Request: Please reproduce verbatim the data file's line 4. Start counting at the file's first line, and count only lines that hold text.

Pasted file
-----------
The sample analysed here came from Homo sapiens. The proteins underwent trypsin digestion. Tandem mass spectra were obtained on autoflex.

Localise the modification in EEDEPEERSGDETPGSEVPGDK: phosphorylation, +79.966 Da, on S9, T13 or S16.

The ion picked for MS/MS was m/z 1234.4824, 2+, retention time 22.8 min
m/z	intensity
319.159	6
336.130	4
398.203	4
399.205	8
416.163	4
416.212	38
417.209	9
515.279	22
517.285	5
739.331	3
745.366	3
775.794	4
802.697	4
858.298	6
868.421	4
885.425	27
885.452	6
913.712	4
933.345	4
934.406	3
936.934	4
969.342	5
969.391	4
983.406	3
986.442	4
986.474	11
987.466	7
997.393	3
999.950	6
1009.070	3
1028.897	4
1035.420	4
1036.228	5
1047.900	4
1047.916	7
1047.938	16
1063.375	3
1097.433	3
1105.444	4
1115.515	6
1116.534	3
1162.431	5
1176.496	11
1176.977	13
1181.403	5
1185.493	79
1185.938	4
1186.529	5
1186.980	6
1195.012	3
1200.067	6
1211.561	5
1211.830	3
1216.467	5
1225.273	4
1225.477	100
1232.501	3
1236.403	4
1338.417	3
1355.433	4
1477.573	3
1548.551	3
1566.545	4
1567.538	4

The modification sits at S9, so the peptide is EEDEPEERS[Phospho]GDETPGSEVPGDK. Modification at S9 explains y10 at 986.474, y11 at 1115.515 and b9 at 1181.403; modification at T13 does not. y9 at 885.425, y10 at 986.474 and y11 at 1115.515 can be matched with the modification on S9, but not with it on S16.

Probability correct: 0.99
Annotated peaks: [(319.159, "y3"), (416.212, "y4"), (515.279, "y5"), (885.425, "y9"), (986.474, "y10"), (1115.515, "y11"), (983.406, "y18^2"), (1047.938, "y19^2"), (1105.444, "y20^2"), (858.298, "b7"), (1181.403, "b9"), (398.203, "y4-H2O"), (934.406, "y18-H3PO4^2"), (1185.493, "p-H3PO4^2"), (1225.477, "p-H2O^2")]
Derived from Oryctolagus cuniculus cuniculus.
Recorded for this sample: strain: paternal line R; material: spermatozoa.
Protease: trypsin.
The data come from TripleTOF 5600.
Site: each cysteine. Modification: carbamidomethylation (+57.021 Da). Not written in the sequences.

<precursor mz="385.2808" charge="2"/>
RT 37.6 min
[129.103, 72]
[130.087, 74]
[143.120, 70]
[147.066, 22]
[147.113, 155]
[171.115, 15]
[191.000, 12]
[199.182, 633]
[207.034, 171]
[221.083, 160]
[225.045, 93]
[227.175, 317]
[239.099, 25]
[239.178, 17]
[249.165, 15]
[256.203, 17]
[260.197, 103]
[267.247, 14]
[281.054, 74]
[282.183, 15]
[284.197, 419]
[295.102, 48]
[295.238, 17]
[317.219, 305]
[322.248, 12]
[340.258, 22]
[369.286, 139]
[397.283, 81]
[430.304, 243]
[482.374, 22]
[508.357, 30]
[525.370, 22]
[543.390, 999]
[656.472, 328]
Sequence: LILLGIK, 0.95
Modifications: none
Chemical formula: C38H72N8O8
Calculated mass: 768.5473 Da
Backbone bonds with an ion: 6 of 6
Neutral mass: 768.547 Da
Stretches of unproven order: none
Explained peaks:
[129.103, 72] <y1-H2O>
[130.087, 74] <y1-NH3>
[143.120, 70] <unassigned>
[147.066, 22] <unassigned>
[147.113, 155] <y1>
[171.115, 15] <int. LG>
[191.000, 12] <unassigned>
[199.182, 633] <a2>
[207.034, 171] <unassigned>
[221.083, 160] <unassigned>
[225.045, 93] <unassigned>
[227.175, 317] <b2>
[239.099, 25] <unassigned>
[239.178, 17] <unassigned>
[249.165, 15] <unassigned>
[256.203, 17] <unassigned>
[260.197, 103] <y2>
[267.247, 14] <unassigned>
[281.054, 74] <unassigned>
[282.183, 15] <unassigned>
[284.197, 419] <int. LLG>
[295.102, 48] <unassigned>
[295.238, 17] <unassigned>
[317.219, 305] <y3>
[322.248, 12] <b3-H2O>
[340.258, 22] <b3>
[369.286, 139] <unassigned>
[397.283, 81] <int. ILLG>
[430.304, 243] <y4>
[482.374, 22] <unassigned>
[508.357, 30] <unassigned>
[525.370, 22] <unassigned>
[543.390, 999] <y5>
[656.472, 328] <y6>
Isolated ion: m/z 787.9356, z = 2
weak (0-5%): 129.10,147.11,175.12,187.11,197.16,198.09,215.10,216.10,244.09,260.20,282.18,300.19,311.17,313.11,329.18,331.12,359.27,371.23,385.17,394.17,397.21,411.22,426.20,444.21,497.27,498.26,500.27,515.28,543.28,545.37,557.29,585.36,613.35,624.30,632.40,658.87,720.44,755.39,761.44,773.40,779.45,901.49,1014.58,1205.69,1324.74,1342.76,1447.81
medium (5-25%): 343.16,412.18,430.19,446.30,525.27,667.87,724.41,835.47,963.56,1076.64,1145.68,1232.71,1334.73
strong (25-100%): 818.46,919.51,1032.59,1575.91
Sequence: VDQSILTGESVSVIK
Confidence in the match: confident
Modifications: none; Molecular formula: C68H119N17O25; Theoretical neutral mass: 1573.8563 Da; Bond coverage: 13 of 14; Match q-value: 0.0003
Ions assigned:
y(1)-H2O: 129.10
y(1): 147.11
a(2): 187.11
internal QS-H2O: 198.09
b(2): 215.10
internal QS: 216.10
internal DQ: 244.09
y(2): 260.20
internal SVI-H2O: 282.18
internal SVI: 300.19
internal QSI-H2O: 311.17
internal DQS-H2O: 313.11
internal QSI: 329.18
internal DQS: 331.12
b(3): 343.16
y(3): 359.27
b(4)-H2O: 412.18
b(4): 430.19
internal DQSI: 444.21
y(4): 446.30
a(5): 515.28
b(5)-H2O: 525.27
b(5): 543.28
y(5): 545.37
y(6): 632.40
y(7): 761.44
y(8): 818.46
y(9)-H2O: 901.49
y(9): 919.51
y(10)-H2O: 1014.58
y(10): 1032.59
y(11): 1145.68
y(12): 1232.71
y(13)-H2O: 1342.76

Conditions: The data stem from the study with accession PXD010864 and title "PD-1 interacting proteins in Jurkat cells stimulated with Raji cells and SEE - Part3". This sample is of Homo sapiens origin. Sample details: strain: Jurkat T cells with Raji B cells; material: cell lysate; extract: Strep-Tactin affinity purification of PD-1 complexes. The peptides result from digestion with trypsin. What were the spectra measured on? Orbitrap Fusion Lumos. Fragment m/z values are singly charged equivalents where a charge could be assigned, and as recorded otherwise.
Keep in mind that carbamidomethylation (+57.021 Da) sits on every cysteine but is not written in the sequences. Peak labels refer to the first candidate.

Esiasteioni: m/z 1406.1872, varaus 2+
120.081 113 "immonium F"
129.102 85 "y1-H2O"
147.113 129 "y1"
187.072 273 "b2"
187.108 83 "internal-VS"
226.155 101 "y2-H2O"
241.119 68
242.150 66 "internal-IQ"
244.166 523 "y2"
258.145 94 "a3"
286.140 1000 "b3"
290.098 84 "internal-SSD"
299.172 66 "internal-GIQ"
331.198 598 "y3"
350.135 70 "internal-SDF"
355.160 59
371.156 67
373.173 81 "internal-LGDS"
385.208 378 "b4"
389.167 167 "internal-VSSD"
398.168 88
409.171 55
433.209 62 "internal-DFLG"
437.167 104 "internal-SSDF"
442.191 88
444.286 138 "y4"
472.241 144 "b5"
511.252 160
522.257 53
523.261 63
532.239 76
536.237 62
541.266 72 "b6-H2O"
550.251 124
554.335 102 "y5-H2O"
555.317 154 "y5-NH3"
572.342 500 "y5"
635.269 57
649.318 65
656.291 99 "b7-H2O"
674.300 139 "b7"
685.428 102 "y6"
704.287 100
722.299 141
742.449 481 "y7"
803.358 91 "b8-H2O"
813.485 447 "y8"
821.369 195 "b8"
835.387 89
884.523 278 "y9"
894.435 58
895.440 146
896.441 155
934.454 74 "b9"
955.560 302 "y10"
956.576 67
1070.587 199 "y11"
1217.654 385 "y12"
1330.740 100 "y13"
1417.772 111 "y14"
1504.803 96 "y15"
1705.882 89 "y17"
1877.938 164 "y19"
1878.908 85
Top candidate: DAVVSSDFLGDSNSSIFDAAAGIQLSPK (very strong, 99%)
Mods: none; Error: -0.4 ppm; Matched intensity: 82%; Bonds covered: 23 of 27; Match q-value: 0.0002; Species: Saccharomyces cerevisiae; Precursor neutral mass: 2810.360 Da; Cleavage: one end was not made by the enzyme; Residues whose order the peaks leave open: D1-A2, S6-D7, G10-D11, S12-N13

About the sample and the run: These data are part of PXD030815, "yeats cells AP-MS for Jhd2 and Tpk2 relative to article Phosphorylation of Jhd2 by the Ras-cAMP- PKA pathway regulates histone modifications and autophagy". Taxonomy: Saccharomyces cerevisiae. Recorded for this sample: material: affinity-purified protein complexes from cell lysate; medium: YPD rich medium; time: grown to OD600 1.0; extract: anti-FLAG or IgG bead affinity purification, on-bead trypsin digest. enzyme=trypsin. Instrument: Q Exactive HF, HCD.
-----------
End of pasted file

m/z	intensity